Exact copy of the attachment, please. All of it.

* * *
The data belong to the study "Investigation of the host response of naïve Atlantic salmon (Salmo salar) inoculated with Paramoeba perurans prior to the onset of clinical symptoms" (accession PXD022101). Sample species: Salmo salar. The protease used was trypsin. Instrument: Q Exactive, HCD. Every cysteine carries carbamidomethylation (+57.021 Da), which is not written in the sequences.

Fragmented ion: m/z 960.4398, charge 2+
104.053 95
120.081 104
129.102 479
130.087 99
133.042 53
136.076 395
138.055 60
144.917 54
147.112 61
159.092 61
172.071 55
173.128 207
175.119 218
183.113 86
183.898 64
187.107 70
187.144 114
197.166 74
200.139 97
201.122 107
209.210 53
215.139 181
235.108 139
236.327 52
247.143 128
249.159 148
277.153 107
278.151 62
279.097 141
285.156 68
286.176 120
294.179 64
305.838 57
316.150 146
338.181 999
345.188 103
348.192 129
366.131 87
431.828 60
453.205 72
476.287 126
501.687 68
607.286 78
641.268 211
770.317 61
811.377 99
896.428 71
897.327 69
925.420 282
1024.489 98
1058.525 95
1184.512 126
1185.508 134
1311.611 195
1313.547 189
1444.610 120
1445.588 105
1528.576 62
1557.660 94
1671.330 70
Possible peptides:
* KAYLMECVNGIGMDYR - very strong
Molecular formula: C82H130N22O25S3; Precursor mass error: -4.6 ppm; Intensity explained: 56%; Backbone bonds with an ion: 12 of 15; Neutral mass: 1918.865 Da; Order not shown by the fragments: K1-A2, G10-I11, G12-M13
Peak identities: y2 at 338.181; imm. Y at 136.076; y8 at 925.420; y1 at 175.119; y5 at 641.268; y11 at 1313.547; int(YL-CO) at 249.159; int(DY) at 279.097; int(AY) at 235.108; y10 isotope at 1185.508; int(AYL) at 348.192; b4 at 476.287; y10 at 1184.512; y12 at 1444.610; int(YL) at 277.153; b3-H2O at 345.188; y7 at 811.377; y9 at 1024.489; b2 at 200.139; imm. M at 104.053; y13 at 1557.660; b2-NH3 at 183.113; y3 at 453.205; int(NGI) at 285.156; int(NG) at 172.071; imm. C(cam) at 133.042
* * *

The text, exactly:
The data belong to the study "Investigation of the host response of naïve Atlantic salmon (Salmo salar) inoculated with Paramoeba perurans prior to the onset of clinical symptoms" (accession PXD022101). Sample species: Salmo salar. The protease used was trypsin. Instrument: Q Exactive, HCD. Every cysteine carries carbamidomethylation (+57.021 Da), which is not written in the sequences.

Fragmented ion: m/z 960.4398, charge 2+
104.053 95
120.081 104
129.102 479
130.087 99
133.042 53
136.076 395
138.055 60
144.917 54
147.112 61
159.092 61
172.071 55
173.128 207
175.119 218
183.113 86
183.898 64
187.107 70
187.144 114
197.166 74
200.139 97
201.122 107
209.210 53
215.139 181
235.108 139
236.327 52
247.143 128
249.159 148
277.153 107
278.151 62
279.097 141
285.156 68
286.176 120
294.179 64
305.838 57
316.150 146
338.181 999
345.188 103
348.192 129
366.131 87
431.828 60
453.205 72
476.287 126
501.687 68
607.286 78
641.268 211
770.317 61
811.377 99
896.428 71
897.327 69
925.420 282
1024.489 98
1058.525 95
1184.512 126
1185.508 134
1311.611 195
1313.547 189
1444.610 120
1445.588 105
1528.576 62
1557.660 94
1671.330 70
Possible peptides:
* KAYLMECVNGIGMDYR - very strong
Molecular formula: C82H130N22O25S3; Precursor mass error: -4.6 ppm; Intensity explained: 56%; Backbone bonds with an ion: 12 of 15; Neutral mass: 1918.865 Da; Order not shown by the fragments: K1-A2, G10-I11, G12-M13
Peak identities: y2 at 338.181; imm. Y at 136.076; y8 at 925.420; y1 at 175.119; y5 at 641.268; y11 at 1313.547; int(YL-CO) at 249.159; int(DY) at 279.097; int(AY) at 235.108; y10 isotope at 1185.508; int(AYL) at 348.192; b4 at 476.287; y10 at 1184.512; y12 at 1444.610; int(YL) at 277.153; b3-H2O at 345.188; y7 at 811.377; y9 at 1024.489; b2 at 200.139; imm. M at 104.053; y13 at 1557.660; b2-NH3 at 183.113; y3 at 453.205; int(NGI) at 285.156; int(NG) at 172.071; imm. C(cam) at 133.042